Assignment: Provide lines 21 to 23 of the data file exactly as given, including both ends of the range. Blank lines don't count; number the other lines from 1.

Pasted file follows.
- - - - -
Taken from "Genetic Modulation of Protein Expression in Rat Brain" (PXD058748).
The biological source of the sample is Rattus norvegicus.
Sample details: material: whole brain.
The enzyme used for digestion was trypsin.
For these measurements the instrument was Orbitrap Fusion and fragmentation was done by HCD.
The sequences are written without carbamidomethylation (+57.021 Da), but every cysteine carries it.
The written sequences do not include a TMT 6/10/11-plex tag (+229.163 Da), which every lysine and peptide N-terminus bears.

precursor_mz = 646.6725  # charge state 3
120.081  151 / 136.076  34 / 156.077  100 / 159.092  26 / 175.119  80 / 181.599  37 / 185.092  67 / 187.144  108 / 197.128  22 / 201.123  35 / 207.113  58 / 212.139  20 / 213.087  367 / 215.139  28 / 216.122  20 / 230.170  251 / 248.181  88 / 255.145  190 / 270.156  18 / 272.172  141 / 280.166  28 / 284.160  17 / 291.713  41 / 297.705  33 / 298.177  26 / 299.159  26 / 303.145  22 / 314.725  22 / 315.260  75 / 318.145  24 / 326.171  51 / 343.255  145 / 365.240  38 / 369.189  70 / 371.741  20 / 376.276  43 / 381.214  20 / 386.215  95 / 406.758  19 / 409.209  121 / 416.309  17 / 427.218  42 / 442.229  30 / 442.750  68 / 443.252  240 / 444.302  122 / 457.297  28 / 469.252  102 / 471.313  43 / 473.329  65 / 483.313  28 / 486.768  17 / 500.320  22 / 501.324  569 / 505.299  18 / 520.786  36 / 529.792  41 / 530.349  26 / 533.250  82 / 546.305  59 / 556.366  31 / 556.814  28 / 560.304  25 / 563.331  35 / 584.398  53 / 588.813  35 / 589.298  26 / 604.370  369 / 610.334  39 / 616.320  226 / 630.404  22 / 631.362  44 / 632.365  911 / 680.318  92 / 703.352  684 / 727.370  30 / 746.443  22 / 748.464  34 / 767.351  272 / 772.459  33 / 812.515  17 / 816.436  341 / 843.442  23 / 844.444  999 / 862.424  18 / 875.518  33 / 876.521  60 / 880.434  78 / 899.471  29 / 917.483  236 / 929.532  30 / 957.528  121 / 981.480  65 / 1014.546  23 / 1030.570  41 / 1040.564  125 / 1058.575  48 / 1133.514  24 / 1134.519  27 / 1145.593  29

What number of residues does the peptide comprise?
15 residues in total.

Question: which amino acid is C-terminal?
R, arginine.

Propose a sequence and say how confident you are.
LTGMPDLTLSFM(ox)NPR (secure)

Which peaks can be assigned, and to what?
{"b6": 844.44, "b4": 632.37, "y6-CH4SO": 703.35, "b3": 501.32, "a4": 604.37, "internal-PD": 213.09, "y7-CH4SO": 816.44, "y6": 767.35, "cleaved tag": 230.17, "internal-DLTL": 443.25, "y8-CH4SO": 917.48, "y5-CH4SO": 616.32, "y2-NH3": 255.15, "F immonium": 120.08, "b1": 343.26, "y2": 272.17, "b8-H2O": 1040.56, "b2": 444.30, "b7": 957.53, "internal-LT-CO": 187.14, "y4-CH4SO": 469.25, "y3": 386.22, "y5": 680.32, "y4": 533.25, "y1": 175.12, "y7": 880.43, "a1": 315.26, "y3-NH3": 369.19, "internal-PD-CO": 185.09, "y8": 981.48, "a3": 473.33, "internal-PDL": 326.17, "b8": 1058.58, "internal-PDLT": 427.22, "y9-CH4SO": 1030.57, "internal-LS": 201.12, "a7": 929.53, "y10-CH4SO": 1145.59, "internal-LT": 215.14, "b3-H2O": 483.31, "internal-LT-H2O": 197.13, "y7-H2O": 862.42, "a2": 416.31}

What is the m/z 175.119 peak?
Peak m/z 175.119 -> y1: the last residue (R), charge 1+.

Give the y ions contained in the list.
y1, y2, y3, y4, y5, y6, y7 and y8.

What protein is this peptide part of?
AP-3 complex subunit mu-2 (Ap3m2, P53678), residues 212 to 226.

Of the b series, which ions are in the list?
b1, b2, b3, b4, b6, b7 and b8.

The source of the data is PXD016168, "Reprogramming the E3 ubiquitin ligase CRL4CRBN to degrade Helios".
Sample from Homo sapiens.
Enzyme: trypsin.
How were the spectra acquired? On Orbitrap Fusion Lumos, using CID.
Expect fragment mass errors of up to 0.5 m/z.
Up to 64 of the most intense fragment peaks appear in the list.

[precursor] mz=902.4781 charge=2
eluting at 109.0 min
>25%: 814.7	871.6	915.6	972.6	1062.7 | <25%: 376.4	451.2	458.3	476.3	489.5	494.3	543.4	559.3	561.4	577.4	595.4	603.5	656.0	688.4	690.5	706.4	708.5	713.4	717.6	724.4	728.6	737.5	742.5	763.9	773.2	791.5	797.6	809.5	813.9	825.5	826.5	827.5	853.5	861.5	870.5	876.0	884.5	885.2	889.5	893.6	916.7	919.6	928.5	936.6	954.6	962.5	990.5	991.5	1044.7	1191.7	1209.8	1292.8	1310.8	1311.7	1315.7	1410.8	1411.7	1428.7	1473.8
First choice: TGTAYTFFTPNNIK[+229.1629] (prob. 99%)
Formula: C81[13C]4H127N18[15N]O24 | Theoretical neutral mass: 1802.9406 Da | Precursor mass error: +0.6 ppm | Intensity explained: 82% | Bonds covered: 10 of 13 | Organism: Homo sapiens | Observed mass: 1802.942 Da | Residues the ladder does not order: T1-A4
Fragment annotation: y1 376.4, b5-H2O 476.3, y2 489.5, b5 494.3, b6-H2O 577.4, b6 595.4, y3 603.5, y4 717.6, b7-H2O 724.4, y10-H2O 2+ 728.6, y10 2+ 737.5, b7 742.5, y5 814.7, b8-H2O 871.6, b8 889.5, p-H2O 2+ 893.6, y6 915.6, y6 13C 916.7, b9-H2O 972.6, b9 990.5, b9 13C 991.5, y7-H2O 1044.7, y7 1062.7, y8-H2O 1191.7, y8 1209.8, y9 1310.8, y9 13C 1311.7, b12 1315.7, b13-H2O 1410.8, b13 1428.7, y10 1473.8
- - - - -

y1, y2, y3, y4, y5, y6, y7 and y8.

What protein is this peptide part of?
AP-3 complex subunit mu-2 (Ap3m2, P53678), residues 212 to 226.